HR Support on Ensuring USERRA Compliance

Editor's Note: Comply with the many employer obligations under USERRA.

Melissa S. BurdorfOverview: The Uniformed Services Employment and Reemployment Rights Act (USERRA) is a federal law that is intended to encourage individuals to participate in uniformed service while minimizing the disruption to an employer's business operations. Uniformed service includes full-time National Guard duty, active duty, active and inactive duty for training, certain funeral honors and attending military service academy. Several states have comparable laws whose definition of uniformed service includes state National Guard duty. USERRA also requires employers to promptly reemploy employees who serve in the uniformed services and prohibits discrimination and retaliation against individuals who serve in or who are affiliated with the uniformed services.

Almost all public and private employers must comply with USERRA. In fact, those who have control over an employee's employment opportunities or whom an employer has delegated the performance of employment-related responsibilities must comply with USERRA; therefore, supervisors, managers and HR professionals may be held individually liable for USERRA violations. Undoubtedly, proper training is critical.

Employers should be mindful that in certain situations, USERRA will overlap with other federal and state laws, such as the Family and Medical Leave Act (FMLA) and the Americans with Disabilities Act (ADA). For example, although employees are eligible to take FMLA leave only if they have worked at least 1,250 hours in the 12 months prior to the FMLA leave, employees who serve in the uniformed services are entitled to credit for hours they would have worked if not for military leave. Moreover, in addition to the benefits USERRA provides to employees who serve in the military, the FMLA has two military-related leaves (military caregiver leave and military exigency leave) that apply to employees with family members serving in the military.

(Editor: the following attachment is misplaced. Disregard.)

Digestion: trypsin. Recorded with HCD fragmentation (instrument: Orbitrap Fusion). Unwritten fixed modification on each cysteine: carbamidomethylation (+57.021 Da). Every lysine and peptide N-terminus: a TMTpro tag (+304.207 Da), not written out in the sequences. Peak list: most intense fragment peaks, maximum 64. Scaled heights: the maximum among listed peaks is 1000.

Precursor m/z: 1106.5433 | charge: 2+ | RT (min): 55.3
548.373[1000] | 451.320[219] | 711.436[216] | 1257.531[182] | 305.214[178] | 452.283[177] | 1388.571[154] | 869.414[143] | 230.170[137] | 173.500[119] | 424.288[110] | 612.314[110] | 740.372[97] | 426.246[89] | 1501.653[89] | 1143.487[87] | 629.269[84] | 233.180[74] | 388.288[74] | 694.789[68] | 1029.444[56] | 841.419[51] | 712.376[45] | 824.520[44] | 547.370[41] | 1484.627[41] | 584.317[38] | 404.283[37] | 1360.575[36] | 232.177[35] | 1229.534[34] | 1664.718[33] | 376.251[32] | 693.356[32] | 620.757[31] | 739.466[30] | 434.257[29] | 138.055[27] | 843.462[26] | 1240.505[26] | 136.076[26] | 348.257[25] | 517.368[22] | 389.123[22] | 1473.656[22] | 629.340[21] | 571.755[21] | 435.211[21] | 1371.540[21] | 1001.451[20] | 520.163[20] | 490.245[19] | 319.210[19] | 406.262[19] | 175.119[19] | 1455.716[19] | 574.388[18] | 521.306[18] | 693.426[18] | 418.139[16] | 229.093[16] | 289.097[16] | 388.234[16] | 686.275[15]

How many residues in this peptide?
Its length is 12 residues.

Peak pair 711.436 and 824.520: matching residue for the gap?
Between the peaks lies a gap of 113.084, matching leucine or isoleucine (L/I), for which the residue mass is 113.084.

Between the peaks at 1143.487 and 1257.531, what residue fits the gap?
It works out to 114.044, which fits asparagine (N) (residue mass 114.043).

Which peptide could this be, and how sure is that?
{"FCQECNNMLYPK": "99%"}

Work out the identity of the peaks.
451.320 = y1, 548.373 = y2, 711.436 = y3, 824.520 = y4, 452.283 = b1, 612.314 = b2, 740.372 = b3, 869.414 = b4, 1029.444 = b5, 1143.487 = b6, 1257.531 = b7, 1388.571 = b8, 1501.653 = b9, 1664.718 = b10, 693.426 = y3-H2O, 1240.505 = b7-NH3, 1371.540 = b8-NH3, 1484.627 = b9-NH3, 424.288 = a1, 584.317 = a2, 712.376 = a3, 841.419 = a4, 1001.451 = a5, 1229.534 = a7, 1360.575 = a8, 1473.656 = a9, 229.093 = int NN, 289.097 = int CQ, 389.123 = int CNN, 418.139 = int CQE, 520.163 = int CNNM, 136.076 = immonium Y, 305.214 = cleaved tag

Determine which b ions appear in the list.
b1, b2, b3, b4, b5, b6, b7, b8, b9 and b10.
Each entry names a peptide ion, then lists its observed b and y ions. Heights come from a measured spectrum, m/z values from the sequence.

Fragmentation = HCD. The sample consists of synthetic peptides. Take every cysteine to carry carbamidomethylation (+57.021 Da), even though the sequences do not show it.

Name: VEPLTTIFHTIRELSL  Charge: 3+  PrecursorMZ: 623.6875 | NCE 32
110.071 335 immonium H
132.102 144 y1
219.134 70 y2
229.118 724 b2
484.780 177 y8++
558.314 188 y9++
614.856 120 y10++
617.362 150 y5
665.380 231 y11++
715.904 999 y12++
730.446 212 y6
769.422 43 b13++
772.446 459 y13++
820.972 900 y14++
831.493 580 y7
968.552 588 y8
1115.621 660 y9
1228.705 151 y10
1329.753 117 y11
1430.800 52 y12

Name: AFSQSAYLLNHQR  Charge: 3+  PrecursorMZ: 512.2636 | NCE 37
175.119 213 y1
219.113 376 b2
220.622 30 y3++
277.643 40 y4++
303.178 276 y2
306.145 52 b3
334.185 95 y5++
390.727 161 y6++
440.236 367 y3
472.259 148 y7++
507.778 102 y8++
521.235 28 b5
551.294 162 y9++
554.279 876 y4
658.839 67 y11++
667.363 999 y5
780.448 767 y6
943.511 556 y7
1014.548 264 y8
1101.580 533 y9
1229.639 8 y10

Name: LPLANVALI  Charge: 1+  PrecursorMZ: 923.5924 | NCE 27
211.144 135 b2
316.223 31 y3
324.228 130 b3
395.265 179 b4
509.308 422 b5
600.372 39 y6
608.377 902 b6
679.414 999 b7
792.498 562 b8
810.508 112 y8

Trends: With so many US employees currently overseas on uniformed services leave, the Department of Labor (DOL) and the Department of Justice (DOJ) strongly believe that these servicemembers should not sacrifice their civilian job in order to serve their country. In response, the DOJ is actively suing employers that do not comply with USERRA.

Since the federal Defense of Marriage Act (DOMA) was struck down and many states are legalizing same-sex marriage, employers in those locations should update their family military leave policies to include same-sex spouses.

Author: Melissa S. Burdorf, JD, Legal Editor

Latest items in USERRA

  • Military Leave Handbook Statement: Kentucky

    Type:
    Employee Handbooks

    Kentucky employers seeking to educate employees about the availability of military leave and to demonstrate compliance with Kentucky's military leave law should consider including this model policy statement in their handbook.

  • Military Leave Handbook Statement: Nebraska

    Type:
    Employee Handbooks